The latest eruption of Sourfriere was captured from space, and NASA has just released the MODIS picture of the volcano in action. The image (above and linked) was taken 2 days after the first explosion of this unanticipated and unexpected eruption – December 4. You definitely get the idea of how much of the island of Montserrat is taken up by the volcano itself (pretty much all of it). Not much else to report on Soufriere Hills beyond the update from MVO (via SI/USGS) for the end of last week:
On 3, 4, and 5 December small, relatively slow moving pyroclastic flows traveled no more than 3.2 km down the Gages valley. In periods between the events, near-continuous emissions of ash-laden steam were noted. The Hazard Level remained at 3.
So, beyond the lack of any precursory activity, sounds like eruption-as-usual on Montserrat.
So, I get a steady diet of email messages here at the Eruptions HQ, so I thought I could try a little roundup of the great information/links that you readers are sending (and I apologize for taking so long for some of these). Enjoy!
– Tim Stone tells us about GeoEye pictures of volcanoes. GeoEye is the new satellite launched to add to the Google Earth images of the planet. There are some quite striking images of volcanoes included in the collection.
– Richard Roscoe sends us to some updated images of the on-going volcanic activity on Montserrat. As usual, there is an abundance of excellent images and information on this Photovolcanica page.
– Dan Cerveny points us to the preview of a new TV show that talks about the current eruption at Chaiten in Chile. In Harm’s Way (on the CW) is about dangerous professions (volcanologists are always assured of a place on that list) and episode 106 featured John Seach quest for pieces of the volcano. Not sure when it might air again, but I’m sure it will pop up on reruns (or online).
Keep the emails coming!
El Reventador, the composite volcano in Ecuador, has been producing explosions and ash for the last few days, so says reports from the country’s Geophysics Institute. El Reventador is only 100 km from Ecuador’s capitol, Quito, and in 2002 the volcano blanketed much of the city in ash. However, the eruptions currently occurring are much smaller and limited in scope, producing ash and throwing incandescent blocks out near the vent (see above). No evacuations are currently planned. These types of eruptions are typical for El Reventador since 2002, with increased activity every few years producing ash fall, lava flows and pyroclastic flows. Prior to that, the volcano has been quiet since 1976.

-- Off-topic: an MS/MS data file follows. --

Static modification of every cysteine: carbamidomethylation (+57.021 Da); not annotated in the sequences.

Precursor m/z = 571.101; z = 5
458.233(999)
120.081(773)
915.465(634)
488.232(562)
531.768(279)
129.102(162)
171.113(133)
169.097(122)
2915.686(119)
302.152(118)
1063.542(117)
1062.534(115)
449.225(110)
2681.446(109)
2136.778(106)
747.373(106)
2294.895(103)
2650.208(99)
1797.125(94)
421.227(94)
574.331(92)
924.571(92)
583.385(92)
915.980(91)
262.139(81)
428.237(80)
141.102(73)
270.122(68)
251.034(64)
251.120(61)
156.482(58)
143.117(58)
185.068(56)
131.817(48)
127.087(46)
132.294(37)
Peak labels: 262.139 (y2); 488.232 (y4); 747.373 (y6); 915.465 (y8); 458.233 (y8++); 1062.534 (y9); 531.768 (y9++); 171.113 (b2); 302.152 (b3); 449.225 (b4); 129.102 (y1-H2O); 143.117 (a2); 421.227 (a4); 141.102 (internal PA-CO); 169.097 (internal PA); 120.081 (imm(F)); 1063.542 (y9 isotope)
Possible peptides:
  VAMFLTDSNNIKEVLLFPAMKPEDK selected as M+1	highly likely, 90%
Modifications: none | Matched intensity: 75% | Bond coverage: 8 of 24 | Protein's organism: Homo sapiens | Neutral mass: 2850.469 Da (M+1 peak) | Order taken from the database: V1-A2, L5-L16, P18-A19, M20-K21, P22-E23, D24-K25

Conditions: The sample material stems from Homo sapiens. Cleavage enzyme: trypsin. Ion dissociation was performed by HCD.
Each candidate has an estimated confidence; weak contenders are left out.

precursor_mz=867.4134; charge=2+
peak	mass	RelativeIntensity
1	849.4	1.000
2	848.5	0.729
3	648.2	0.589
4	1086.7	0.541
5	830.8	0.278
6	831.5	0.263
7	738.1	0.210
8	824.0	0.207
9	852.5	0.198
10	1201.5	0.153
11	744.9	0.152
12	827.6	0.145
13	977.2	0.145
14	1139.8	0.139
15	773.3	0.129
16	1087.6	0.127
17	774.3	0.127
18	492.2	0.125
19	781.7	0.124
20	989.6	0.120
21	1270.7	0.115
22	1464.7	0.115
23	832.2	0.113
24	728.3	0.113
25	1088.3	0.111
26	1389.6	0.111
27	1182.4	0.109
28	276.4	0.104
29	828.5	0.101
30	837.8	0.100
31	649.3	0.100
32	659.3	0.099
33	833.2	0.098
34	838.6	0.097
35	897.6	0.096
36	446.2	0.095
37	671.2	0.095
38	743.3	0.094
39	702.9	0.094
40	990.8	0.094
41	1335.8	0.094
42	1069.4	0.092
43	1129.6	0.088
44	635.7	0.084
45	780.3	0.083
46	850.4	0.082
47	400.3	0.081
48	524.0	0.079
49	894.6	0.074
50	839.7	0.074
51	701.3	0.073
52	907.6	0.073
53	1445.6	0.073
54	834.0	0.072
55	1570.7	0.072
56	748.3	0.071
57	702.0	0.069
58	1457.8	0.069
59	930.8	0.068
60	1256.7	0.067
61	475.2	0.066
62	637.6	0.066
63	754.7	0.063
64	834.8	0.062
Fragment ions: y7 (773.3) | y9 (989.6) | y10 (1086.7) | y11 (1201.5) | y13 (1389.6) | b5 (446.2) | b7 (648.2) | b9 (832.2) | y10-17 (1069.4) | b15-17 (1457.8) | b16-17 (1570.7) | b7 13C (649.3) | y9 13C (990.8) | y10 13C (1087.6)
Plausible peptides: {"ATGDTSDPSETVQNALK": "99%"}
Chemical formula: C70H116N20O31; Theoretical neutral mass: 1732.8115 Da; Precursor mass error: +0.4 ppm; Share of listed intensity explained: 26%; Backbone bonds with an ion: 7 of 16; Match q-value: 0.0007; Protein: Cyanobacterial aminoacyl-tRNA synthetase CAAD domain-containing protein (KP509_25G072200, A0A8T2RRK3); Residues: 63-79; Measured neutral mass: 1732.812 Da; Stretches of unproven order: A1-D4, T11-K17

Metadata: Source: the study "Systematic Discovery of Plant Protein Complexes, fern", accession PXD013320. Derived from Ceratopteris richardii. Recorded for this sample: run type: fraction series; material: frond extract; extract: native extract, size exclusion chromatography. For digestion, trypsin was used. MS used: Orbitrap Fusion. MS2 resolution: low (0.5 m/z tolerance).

Sorry about the dearth of posts. It has been a busy week here in Davis and I’ve been a little distracted by the upcoming election. Combined with the relative lack of volcano news this week, the posting has been lackluster.
However, that being said, I will try to make up for some of it by starting my Volcano Profiles series that will bide the time between volcano news. I start with a volcano that was suggested by Eruptions reader Thomas Donlon: Rabaul.
VOLCANO PROFILE: RABAUL
- Location: Papau New Guinea
- Height: 688 m
- Geophysical location: Boundary of Australian plate and Pacific plate, where the Pacific plate is subducting under the Australia (note: very simplified as there are a number of microplates involved as well).
- Type: Arc-related caldera
- Monitoring: Rabaul Volcano Observatory
- Summary: Rabaul is an 8×14 km caldera that has been partially filled by the sea, but multiple peripheral vents can been seen along the caldera edges. Likely the caldera seen today was formed 1,400 years ago and there is evidence that an ancestral caldera formed 7,100 years ago. The volcanic system erupts basaltic through dacitic lavas from these vents, producing lava flows and voluminous pyroclastic flows that have caused extensive death and damage to the settlements near the caldera over the last 200 years. The currently active vents are Tavurvur and Vulcan.